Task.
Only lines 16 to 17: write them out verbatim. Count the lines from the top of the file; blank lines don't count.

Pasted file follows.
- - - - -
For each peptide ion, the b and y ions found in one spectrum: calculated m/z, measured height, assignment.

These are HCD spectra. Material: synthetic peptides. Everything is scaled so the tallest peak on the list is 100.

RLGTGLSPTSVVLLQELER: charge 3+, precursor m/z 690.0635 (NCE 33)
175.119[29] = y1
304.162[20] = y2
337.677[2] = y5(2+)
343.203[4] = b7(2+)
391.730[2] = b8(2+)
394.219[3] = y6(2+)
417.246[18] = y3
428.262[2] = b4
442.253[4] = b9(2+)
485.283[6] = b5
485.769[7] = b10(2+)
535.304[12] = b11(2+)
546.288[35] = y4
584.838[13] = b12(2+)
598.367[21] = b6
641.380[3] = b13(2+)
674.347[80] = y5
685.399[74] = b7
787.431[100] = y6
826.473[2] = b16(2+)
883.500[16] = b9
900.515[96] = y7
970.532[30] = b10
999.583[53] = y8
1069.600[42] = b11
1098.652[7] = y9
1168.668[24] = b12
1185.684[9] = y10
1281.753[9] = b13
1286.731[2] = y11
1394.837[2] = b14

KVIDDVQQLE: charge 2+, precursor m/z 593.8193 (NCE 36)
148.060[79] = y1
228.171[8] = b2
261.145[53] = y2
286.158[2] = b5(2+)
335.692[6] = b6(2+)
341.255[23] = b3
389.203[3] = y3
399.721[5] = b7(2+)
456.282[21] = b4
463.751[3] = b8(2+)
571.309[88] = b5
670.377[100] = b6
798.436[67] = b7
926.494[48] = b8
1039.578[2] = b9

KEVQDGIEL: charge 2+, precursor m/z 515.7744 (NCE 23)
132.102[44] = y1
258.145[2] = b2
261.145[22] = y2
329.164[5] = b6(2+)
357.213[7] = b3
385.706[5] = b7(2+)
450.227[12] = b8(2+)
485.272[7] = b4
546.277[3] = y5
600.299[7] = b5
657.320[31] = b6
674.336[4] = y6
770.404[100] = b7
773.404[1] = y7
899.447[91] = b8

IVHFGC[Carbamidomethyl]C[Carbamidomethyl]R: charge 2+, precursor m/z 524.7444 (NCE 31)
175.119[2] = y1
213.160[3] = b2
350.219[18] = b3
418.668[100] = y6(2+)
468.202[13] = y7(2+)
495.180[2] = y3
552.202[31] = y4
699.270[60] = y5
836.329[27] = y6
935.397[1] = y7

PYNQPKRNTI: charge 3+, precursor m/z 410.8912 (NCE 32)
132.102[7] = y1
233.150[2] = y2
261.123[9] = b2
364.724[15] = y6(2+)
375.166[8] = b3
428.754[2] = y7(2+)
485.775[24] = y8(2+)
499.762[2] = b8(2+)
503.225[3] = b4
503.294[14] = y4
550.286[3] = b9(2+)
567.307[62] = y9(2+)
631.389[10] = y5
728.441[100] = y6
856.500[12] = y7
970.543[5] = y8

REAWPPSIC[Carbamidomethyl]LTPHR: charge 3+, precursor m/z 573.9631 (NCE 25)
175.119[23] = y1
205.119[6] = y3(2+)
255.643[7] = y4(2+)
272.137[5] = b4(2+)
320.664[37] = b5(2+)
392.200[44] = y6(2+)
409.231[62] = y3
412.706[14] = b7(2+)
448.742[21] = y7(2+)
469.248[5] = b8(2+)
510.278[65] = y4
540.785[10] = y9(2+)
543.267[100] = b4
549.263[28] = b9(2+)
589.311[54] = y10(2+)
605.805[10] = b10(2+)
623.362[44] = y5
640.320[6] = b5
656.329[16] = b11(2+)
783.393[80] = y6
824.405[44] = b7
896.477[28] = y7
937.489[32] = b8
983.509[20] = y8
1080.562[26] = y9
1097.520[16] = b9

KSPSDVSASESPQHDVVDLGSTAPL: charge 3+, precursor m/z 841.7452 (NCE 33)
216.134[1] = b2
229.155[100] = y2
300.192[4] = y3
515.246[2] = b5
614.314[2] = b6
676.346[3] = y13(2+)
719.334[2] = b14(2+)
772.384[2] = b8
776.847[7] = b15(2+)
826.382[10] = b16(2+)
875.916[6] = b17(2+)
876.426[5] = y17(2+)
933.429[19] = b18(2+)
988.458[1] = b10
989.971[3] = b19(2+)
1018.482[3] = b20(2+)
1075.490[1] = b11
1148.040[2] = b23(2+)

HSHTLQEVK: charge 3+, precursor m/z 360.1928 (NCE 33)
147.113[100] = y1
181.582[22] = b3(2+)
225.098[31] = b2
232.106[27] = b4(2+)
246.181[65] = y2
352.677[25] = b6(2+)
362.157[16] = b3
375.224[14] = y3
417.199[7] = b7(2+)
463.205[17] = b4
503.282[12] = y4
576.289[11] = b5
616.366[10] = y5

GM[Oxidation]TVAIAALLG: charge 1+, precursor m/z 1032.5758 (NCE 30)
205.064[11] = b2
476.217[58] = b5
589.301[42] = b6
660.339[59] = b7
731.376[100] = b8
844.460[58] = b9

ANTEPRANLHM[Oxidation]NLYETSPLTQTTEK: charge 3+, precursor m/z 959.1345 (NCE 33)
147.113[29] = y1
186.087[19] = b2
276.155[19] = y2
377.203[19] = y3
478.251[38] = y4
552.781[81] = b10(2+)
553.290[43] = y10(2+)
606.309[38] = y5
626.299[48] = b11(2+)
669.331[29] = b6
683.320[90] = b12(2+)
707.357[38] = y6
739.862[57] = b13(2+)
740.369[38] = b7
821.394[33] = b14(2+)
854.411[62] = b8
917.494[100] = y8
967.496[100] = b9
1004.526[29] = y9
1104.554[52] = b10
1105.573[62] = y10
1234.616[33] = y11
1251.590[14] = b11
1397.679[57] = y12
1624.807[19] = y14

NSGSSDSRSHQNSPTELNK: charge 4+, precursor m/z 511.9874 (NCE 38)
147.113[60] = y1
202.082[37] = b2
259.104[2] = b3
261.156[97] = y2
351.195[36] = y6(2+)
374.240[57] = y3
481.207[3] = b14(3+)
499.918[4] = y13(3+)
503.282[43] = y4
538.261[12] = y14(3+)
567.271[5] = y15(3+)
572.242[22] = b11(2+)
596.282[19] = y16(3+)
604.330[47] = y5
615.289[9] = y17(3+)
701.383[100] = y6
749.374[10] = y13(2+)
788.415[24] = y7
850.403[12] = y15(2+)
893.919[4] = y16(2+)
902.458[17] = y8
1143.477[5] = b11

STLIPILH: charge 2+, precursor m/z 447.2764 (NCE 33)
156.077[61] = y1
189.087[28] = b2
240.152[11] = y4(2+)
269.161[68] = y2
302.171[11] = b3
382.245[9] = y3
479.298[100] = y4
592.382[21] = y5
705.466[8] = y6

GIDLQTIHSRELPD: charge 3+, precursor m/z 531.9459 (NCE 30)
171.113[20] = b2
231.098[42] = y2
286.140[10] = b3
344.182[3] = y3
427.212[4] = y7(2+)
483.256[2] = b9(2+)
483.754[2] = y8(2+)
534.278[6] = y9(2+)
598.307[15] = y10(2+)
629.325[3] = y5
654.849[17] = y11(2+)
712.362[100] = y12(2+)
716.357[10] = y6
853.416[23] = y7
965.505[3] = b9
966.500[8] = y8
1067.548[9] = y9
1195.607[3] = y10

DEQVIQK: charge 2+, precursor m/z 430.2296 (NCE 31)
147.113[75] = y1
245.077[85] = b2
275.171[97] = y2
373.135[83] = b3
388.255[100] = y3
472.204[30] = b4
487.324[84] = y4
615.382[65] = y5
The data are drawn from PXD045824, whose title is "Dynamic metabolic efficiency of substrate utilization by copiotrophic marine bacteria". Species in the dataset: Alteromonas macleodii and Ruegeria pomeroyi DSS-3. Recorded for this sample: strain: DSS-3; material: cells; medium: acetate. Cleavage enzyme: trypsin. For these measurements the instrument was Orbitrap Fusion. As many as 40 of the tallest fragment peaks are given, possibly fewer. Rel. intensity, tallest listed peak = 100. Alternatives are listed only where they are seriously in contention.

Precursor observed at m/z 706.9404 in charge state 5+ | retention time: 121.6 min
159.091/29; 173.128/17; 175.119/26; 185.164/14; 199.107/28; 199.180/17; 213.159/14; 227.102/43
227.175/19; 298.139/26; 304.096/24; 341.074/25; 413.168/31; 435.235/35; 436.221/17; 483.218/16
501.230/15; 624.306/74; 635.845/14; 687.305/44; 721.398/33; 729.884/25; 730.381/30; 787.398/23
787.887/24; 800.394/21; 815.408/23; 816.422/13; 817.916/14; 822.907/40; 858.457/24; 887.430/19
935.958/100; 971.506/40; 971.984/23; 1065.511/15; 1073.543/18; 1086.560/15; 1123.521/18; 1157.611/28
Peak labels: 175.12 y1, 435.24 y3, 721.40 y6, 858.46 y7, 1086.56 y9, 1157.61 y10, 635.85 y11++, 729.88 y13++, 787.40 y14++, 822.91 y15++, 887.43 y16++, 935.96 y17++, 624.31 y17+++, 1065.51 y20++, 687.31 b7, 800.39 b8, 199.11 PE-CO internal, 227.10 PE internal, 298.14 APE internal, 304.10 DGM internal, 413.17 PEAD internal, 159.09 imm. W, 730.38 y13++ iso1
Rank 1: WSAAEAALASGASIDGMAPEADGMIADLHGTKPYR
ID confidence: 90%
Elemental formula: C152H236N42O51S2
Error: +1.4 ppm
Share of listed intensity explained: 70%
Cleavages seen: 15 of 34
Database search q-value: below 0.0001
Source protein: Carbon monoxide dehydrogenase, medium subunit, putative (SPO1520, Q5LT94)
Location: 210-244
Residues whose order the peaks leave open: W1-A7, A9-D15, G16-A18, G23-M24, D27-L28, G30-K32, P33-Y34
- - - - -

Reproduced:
546.288[35] = y4
584.838[13] = b12(2+)